Connect the dots in this relaxing VR puzzle game available now on Oculus Quest headsets via the App Lab.
Entrance yourself in a zen-like flow as you connect the dots to create massive whales, ducks, and other 3D designs in Skybinder, a meditative VR experience available now on Oculus Quest and Oculus Quest 2 headsets.
The core gameplay mechanics are relatively simple thanks to the developer’s minimalist approach. Each puzzle is filled with dots that contain a number. That number corresponds with how many times a line must connect with that specific dot. As you connect lines to dots, the number will decrease. Your goal is to create a series of triangles that make up the shape of the final object. Sounds easy enough. However, there is a twist! Once a dot has been zeroed out, you can’t connect a line to it, which means you may have to delete a line entirely in order to complete the puzzle.
You can play the game standing or sitting and you use your controllers to enlarge or shrink your playing field. Simply hold both triggers on your controller and pull your arms apart to make the field larger, or bring them together to make it smaller. It’s pretty much the same navigation mechanics of Tilt Brush.
Skybinder was created by Wyatt Roy and Luis Zanforlin. The two met in 2018 while taking a VR class at MIT, which was strange because neither of them went to MIT! Zanforlin was at Berklee School of Music (which partnered with MIT for the class), while Roy’s partner was getting her MA at MIT, and a very friendly professor let Roy join the class.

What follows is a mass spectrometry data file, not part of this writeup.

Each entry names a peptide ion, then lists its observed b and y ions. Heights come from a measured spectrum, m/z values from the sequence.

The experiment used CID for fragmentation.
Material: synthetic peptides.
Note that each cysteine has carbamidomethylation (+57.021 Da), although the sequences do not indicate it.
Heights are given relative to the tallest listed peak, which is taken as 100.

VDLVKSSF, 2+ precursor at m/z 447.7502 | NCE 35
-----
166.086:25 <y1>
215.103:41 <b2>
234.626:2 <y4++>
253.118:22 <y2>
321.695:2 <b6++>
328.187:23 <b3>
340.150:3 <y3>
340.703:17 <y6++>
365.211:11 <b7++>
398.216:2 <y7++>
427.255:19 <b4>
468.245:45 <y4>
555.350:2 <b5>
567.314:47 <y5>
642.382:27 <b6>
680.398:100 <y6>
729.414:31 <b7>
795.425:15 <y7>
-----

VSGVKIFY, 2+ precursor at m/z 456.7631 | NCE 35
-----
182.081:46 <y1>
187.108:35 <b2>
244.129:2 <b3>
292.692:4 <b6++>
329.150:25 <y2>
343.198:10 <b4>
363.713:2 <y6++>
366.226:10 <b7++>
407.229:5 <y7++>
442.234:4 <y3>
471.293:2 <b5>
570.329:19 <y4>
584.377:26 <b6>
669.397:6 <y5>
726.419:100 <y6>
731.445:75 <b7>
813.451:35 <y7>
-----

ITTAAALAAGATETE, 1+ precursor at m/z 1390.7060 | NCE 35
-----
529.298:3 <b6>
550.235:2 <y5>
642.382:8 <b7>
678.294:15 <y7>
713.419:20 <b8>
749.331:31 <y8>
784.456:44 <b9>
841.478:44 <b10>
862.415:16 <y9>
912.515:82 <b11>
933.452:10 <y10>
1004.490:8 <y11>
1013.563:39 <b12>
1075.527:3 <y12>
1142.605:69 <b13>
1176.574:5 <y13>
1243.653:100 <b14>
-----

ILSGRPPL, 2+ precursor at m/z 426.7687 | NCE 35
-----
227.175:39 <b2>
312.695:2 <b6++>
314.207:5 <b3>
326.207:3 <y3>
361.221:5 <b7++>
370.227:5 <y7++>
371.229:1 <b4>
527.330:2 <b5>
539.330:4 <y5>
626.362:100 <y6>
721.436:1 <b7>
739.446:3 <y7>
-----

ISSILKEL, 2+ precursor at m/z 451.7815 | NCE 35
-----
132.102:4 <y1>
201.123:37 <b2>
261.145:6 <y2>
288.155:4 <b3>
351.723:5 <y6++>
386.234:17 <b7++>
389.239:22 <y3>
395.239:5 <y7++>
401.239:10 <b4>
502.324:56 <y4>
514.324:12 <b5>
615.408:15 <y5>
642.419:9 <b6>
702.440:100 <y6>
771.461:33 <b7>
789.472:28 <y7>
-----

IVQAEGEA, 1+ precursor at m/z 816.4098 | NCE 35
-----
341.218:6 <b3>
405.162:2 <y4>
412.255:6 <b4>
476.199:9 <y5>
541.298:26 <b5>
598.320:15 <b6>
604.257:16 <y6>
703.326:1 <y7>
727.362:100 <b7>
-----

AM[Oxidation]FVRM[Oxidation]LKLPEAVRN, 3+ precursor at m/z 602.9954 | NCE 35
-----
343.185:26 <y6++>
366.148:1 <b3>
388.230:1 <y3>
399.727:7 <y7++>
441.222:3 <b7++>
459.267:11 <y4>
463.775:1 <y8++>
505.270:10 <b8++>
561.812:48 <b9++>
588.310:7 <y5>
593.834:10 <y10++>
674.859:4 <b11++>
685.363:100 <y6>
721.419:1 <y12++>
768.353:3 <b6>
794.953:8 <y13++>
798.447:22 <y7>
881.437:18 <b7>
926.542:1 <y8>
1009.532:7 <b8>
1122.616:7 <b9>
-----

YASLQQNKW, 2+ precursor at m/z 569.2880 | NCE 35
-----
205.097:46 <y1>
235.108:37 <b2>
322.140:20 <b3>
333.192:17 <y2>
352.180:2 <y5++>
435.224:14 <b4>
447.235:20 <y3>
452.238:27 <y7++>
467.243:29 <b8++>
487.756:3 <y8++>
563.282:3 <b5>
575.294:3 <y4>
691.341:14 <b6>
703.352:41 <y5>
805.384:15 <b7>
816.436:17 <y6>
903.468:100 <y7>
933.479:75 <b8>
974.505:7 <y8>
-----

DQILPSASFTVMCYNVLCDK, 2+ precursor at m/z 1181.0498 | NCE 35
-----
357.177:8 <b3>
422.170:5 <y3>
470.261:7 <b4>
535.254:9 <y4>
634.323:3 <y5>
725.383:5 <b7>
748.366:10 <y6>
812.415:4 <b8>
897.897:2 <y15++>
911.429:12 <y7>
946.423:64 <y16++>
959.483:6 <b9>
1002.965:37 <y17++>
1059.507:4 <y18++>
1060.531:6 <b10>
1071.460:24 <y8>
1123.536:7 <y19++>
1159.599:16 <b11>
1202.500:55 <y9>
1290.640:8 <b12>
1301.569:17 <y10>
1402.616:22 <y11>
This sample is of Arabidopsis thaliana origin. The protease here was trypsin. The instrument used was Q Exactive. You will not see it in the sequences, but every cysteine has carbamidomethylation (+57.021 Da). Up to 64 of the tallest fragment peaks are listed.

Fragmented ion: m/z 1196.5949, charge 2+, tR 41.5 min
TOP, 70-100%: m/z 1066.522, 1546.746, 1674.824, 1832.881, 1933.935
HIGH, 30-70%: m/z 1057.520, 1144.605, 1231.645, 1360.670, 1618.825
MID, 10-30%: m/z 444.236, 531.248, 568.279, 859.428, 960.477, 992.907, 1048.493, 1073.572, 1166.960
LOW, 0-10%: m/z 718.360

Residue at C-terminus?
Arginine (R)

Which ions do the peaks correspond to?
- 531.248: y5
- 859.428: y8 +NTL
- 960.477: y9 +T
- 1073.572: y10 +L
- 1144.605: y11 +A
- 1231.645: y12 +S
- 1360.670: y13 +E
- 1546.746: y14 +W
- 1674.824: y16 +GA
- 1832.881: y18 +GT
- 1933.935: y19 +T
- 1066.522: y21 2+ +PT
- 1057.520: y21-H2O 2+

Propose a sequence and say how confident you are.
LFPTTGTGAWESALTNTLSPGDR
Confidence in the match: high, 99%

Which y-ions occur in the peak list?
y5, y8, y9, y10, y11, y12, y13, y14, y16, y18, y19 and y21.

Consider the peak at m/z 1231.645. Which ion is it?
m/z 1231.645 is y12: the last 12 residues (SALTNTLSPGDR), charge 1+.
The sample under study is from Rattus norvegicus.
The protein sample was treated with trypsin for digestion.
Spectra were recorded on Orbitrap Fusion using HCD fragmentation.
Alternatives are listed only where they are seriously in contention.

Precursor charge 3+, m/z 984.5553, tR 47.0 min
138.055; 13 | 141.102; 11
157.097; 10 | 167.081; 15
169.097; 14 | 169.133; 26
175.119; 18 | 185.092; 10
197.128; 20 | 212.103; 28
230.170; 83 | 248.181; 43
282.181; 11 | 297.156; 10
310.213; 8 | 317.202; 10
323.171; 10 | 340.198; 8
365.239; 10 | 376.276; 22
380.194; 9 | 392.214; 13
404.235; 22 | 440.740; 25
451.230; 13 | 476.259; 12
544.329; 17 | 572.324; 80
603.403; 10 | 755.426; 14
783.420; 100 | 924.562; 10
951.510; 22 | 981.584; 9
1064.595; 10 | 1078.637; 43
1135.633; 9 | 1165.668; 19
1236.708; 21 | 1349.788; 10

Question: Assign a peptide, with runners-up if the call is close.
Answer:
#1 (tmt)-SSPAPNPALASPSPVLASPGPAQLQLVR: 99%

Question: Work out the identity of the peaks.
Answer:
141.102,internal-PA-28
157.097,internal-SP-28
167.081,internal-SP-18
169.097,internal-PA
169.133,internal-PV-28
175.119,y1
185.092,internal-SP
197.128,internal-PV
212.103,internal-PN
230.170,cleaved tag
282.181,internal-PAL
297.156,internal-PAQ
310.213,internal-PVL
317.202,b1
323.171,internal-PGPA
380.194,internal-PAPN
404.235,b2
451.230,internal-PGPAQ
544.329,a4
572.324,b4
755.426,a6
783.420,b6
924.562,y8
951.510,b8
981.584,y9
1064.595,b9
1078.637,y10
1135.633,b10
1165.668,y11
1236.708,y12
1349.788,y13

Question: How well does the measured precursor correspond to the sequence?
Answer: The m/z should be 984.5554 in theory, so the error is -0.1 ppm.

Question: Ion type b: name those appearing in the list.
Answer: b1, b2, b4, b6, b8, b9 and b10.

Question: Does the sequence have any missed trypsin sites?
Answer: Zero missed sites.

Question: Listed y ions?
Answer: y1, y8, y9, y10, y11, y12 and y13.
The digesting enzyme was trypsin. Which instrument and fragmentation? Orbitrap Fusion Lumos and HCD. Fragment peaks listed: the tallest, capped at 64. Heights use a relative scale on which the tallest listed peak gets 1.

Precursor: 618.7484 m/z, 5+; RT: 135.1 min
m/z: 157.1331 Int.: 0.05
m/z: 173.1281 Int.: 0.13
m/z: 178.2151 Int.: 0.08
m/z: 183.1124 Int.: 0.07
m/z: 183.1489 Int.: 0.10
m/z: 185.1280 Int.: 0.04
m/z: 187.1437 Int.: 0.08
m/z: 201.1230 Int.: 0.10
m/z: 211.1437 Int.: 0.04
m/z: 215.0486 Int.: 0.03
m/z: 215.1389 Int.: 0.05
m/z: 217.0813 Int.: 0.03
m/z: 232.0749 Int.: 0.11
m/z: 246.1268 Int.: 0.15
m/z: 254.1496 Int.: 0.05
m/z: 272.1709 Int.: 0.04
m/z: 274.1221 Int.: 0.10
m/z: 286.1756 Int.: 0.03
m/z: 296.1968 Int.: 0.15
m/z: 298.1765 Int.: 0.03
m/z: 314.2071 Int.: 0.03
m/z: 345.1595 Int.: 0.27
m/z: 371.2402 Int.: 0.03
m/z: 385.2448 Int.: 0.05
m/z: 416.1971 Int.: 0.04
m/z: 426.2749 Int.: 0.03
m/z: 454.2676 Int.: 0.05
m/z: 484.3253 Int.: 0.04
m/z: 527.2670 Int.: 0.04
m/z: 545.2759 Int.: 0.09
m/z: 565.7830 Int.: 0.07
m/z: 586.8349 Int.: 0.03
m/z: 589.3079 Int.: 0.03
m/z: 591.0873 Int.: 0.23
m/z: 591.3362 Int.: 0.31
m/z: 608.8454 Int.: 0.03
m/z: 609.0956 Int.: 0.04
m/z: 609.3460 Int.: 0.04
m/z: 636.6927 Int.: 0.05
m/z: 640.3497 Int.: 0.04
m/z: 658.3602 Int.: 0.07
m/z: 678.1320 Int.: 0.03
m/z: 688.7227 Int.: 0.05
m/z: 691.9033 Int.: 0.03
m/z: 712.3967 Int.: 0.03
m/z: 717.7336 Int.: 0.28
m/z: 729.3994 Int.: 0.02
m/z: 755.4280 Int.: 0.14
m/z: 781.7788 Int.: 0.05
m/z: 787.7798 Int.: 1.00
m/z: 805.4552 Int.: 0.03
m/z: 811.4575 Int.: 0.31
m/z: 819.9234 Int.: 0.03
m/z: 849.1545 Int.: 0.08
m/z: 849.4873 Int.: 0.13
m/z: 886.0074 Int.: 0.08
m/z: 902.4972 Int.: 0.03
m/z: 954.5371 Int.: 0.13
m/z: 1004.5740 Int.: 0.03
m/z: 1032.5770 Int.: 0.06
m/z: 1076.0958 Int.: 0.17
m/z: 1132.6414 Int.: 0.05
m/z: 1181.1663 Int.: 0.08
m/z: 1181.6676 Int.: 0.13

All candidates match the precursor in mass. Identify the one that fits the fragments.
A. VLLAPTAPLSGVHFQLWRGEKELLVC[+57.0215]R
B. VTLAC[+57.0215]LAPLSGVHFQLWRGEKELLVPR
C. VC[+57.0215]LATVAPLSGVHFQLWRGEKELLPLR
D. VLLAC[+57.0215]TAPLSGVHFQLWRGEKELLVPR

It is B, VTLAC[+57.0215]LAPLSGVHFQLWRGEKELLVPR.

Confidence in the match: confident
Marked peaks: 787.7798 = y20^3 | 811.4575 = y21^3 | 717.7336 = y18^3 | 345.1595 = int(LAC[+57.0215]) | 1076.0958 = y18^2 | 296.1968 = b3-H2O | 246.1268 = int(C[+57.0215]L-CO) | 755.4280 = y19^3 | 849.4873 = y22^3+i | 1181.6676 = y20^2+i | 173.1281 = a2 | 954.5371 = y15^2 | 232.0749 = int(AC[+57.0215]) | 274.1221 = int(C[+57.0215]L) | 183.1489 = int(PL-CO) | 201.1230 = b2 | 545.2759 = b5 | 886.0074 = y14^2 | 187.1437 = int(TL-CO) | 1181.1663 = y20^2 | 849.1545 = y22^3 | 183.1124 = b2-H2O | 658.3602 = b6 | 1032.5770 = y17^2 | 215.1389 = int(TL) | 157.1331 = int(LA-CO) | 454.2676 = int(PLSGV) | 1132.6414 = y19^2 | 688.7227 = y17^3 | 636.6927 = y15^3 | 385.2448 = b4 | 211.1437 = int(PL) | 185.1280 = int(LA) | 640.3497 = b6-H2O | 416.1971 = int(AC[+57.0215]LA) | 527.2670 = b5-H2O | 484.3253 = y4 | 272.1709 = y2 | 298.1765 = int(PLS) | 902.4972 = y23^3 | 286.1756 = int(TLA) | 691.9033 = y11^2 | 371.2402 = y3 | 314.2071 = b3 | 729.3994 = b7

Roy told Zanforlin about an experimental art experience he was making called Painting Life, where he used photogrammetry to scan an artist’s life, paintings, and spaces into VR. Zanforlin offered some ideas on how to spatialize the music use it to enhance the story.
From there the two started a studio called Maku XR where they launched Painting Life, along with other VR experiences like Tonos, and an interesting app that helps you say sorry, appropriately entitled Sorry.
The idea for Skybinder was inspired by something “bizarre” as explained by Roy during an interview with VRScout. “Luis was building a VR quantum calculator for MIT. When he designed the UX, he noticed something really pleasing about connecting “nodes” in space. A few months later he decided to see if that dot-connecting feeling could be turned into a game,” Roy continues, “I came in and added a layer of metaphor and art to it where you, the player, are an abstract celestial being building things to be sent down to the world.”
“I designed dozens and dozens of low-poly models of houses and mice, elephants and cars, all in VR using Google Blocks. I started each model from a single cube, pushing and pulling vertices, splitting faces until they turned into these designs. Then Luis built an algorithm to split an OBJ into a vertex-based puzzle, and Skybinder was born.”
To add some whimsy to their game, Zanforlin took on the duty of writing all of the music himself (after all, he attended Berklee School of Music) to help keep you focused on solving each puzzle. “He’s a classically trained symphony composer and self-taught VR developer,” said Roy.
At the moment, Skybinder is a single-player game with 20 puzzles that get progressively more difficult as you work your way through them, but the developers are exploring possible ways to update the game. Everything from multiplayer, a creator mode where you can design and possibly share your own puzzles, and even time/point-based competition for players are currently under consideration.
Skybinder is available on the Oculus Quest and Oculus Quest 2 via the Oculus App Lab for $14.99.
Feature Image Credit: Maku XR